Enabling strong Māori communities and environments

As an indigenous nation, who are we without our culture? For too long the cumulative intergenerational impacts of colonisation, land loss, cultural suppression, forced impoverishment and institutional racism, has negatively impacted the potential of Māori. In the past few decades we have had a cultural renaissance, and it is growing due to the strong foundational support of kōhanga reo, kura kaupapa and wānanga. Re-indigenising our world can only strengthen our unity and self-determination to succeed in economic prosperity and intergenerational wealth creation.

Kaitiakitanga as a core value and inherent of our deeper connection to Papatūānuku and her tamariki, is our imperative to better manage and care for our taiao which needs to be enabled through rangatiratanga.

Sr. No.Key actionsTimeframes
1Create intergenerational pathways to whānau prosperity1–3yrs
2Marae support and development1–3yrs
3Reflect Te Ao Māori in our places and spaces1–3yrs
4Enable more accessible te reo learning opportunities4–7yrs
5Increase use of mātauranga Māori as part of the solution to environmental challenges1–3yrs
6Better support and promotion of kaupapa Māori events across the region1–3yrs
7Establish a Māori Regional Ōhanga Āmiomio (circular economy forum)4-7yrs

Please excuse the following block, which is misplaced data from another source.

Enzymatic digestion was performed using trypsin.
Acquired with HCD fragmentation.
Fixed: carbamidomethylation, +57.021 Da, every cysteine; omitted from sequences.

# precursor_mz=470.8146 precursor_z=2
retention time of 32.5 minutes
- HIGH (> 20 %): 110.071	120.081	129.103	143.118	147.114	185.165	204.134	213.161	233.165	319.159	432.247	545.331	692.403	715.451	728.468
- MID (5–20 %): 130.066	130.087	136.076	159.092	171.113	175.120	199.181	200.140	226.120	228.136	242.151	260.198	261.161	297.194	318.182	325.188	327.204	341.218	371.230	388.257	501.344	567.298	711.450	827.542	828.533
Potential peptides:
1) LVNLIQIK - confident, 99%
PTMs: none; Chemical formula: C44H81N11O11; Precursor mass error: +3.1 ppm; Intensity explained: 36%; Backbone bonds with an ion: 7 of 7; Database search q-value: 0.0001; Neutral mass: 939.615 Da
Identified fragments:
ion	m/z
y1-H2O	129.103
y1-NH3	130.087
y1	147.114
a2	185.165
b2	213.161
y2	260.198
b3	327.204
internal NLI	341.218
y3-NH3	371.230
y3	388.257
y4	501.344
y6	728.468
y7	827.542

8Enable kaitiakitanga – Māori participation in land use and development1 – 3yrs

Drivers and enablers: Te reo providers, marae, Te Puni Kōkiri, local government, NZ Māori Tourism, Wellington NZ, MBIE, MPI, regional Māori business networks, Ministry for the Environment, NZ Tech, Callaghan Innovation.

Key outcomes:
Connected to:
Measures of success:

There are clear pathways that are being utilised by whānau to achieve prosperity

Marae are receiving income to sustain ongoing maintenance and there is an increase in the use of marae across the region

The majority of traditional Māori place names are re-instated and more Māori design aspects are incorporated into the build of our towns and cities

All wanting to learn te reo are provided opportunity to do so, the number of Māori te reo teachers across the region are increasing and valued as such

Mātauranga Māori is underpinning our responses to key challenges – eg. climate change and other environmental projects

Kaupapa Māori events hosted across the region increase year on year

Mātauranga Māori is informing and guiding a shift towards a regional circular economy.

Māori are recognised and valued as kaitiaki of our natural resources.